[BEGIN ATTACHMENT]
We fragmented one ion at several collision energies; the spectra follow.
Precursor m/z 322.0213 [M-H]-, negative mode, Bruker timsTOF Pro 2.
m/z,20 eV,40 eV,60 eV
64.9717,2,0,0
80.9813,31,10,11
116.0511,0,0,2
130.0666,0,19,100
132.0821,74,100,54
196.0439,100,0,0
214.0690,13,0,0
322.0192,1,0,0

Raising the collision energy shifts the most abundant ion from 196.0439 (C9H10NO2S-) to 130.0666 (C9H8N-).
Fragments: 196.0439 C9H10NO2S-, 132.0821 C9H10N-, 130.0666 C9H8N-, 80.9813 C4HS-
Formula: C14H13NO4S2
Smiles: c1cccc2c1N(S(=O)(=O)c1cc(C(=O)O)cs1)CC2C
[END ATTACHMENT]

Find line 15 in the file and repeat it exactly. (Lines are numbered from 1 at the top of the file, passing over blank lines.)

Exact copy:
Smiles: c1cccc2c1N(S(=O)(=O)c1cc(C(=O)O)cs1)CC2C